Ravens impressed with rookie class

OWINGS MILLS - As a football team without glowing statistical distinction in the phases of offense, defense or special teams, the Baltimore Ravens were forced by the salary cap to set a different sort of mark. Shedding expensive veterans like Shannon Sharpe and Rod Woodson, the Ravens became the youngest team in the league since the advent of the 53-man roster.

Strangely, or perhaps as part of some fortuitous grand plan devised by the Ravens' executives and coaching staff, beginning the season with 19 first-year players and an eventual average age of 25.3 years didn't unravel into an unpleasant experience.

Bolstering their remaining core of a few select veterans with a mixture of draft picks who lent immediate credibility to positions previously bereft of talent and undrafted free agents, the Ravens compiled a 7-9 record and competed for the playoffs until the final days of the regular season.

Several rookies became starters. Several, too, have been earmarked to retain that status even though Baltimore reportedly has $17 million available to spend underneath the projected NFL salary cap of $73.9 million.

Also, the Ravens are scheduled to flip a coin against the Seattle Seahawks in March for which club will be awarded the 10th or 11th overall selection in the upcoming draft.

"I am never going to underestimate winning," Ravens general manager Ozzie Newsome said, "but that is not what we were after this year. When we decided to make the transition, our goals were to develop players and understand who those players were as far as their future with us. If winning happened, it would be a bonus.

"That's because they need to learn how to win in the league. That is part of their development and you never know how fast it will happen." With that thought in mind, here's a review of the Ravens' rookie class of 2002, beginning with the club's 10 selections in last April's draft.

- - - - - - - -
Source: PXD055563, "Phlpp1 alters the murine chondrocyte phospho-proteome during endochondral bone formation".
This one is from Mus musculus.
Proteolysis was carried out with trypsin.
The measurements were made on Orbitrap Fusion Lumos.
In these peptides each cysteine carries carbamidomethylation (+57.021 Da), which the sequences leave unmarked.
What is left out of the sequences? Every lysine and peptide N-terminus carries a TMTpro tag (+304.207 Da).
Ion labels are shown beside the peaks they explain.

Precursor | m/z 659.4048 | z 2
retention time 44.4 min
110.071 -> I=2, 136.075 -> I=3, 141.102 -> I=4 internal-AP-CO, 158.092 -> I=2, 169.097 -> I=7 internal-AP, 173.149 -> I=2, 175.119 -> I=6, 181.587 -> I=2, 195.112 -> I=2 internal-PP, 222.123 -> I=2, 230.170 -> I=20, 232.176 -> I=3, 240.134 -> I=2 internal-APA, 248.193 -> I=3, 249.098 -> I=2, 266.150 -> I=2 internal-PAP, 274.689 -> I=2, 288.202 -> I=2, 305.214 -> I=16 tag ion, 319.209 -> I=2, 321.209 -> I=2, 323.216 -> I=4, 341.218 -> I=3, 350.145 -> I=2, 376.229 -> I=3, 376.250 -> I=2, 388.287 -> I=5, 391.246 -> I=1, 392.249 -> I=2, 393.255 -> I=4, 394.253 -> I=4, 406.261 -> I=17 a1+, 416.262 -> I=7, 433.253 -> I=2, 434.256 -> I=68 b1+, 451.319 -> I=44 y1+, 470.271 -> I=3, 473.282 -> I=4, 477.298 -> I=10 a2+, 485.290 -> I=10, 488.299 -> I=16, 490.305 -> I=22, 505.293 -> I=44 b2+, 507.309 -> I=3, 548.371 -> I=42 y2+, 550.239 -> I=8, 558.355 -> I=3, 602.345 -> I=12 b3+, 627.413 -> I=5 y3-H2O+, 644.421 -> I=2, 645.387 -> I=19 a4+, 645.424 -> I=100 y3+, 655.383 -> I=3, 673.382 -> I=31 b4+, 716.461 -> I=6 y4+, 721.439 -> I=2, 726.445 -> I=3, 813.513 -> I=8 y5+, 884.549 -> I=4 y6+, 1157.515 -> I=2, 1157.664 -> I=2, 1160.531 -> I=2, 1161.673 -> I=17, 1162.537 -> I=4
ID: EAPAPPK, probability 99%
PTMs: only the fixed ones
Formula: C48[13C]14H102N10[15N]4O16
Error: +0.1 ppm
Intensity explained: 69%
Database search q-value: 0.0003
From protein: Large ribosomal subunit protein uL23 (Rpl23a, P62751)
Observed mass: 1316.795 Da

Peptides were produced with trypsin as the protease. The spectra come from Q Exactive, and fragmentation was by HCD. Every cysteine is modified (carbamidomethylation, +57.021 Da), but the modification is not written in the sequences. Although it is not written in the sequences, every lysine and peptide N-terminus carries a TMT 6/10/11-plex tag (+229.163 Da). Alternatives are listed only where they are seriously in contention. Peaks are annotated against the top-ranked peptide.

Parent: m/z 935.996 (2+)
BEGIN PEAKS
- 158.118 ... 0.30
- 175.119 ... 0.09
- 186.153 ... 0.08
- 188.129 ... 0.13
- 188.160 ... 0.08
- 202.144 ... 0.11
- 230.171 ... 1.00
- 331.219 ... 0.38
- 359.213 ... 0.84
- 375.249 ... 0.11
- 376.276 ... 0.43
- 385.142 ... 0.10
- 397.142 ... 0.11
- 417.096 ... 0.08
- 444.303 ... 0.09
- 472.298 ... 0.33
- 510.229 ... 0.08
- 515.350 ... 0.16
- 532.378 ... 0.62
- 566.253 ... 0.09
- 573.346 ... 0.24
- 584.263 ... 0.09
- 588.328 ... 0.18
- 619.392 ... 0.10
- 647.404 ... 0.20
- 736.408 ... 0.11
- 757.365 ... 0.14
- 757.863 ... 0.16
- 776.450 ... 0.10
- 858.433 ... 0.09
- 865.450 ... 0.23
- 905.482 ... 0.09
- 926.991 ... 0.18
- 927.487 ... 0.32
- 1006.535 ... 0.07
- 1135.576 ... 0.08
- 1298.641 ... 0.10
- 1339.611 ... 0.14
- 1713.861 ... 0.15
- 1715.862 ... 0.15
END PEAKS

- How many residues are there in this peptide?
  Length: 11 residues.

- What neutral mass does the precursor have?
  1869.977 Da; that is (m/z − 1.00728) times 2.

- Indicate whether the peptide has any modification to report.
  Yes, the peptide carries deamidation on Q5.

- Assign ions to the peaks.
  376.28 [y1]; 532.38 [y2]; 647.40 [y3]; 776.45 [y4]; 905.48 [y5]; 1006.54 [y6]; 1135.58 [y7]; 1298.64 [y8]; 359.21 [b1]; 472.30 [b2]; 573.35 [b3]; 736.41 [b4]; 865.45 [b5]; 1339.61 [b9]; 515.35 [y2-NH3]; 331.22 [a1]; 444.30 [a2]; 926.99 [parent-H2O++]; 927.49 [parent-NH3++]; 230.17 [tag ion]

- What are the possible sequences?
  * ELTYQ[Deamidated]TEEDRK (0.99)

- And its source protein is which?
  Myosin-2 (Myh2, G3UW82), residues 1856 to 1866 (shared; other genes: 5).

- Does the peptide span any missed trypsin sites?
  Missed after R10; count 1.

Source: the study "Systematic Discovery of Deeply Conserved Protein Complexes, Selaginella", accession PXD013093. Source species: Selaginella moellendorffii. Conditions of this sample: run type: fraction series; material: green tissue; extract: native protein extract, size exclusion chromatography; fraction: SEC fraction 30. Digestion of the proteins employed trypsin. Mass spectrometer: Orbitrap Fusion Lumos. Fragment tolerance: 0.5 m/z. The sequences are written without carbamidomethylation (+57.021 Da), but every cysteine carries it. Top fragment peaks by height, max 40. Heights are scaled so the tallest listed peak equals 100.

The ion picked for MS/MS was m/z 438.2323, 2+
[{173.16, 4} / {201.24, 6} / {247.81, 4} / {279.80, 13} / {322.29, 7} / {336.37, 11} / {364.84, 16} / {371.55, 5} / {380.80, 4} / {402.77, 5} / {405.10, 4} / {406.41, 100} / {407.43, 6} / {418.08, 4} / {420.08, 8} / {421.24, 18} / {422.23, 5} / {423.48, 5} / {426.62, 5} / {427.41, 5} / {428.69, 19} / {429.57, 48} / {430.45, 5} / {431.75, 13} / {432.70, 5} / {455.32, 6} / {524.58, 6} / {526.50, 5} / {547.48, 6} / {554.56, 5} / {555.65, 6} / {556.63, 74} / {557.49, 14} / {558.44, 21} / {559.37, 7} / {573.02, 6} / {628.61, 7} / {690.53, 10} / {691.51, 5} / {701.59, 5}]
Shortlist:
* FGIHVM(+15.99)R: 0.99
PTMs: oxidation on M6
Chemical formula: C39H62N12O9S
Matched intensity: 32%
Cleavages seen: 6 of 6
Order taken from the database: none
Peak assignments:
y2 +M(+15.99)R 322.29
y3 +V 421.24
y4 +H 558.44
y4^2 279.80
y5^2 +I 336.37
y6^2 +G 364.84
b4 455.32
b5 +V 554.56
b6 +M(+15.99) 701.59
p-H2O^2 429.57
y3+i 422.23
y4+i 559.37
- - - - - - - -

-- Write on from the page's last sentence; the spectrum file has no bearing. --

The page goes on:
When the Ravens drafted the consensus All-American safety from Miami (Fla.) with the 24th pick of the first round, there was little fanfare even though defensive coordinator Mike Nolan and secondary coach Donnie Henderson couldn't stop smiling when he arrived in Baltimore. Reed wound up starting every game for the Ravens, tying the team's rookie record for interceptions with five.

He blocked the first two punts in franchise history and he earned a reputation as a reliable tackler in run support. Reed finished fourth on the team in tackles with 86 to go along with a sack, 13 pass deflections and a forced fumble.

"I was able to do a lot of things to help the team win," Reed said. "What happened for all of the young guys will give us something to build on. The way we learned has us headed in the right direction."


Although the second-round pick from Notre Dame only had 3.5 quarterback sacks, he did draw compliments from the coaching staff for his consistency against the run at defensive end. Weaver strung out plays and used leverage well for 65 tackles in 16 starts. At 6-foot-3, 300 pounds, he's the only lineman with ideal size for his position in the 3-4 defense.